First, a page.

Everybody knows that Laura Wingfield, of Tennessee Williams’ The Glass Menagerie, suffers from an inferiority complex—or at least everybody given to quick psycholabeling knows that. Painfully shy and self-conscious with everyone except her mother and brother and glass animals, and even self-effacing and timid with her mother and brother, she blossoms tentatively and briefly in the warmth of the Gentleman Caller’s enthusiasm and probably is worse off than ever when he apologetically but definitely leaves.
Is there any student in America who, given such a description, would not rattle off “inferiority complex”? How many other words are attached to “complex” in the typical mind? Possibly “superiority,” but I certainly don’t hear that combination nearly as often. “Oedipus complex,” certainly, but no one would apply that to Laura.
For my student, “inferiority complex” either did not leap to mind or did not satisfy. But then what in the world was the intention?
Is an “insuperiority complex” a neurotic tendency to think one is average? That would be an interesting neologism, but actually Laura did not think she was average—Lord, she would have given anything to be average. Well, then, maybe an insuperiority complex is a neurotic desire to be not-superior? But she certainly doesn’t entertain any notion that she is superior, so she couldn’t have the desire not to be.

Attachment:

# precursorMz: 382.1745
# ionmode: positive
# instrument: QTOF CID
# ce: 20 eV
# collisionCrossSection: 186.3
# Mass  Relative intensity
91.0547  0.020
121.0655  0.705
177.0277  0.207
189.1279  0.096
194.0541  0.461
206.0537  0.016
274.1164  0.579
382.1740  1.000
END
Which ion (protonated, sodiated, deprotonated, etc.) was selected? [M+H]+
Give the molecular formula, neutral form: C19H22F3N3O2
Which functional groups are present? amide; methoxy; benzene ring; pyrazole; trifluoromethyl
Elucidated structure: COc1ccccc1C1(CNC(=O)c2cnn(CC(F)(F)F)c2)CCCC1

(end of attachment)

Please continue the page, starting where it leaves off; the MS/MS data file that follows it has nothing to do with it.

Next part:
By that reasoning, what she might have could be dubbed an uninferiority complex: a belief that she is inferior, and a neurotic desire to be not-inferior.
Perhaps we have moved into the wonderful world of shades of gray, the world of the effective double negative, where statements like “I don’t dislike him” and “She was not unpleasant” enable the writer/speaker to add more nuance to the ordinary yes-no dichotomy.
Even if I can’t make “insuperiority complex” fit Laura, I think there might be room in the lexicon for “insuperiority” and “uninferiority,” states slightly above and slightly below “average” or “normal,” but not quite there in the bland middle.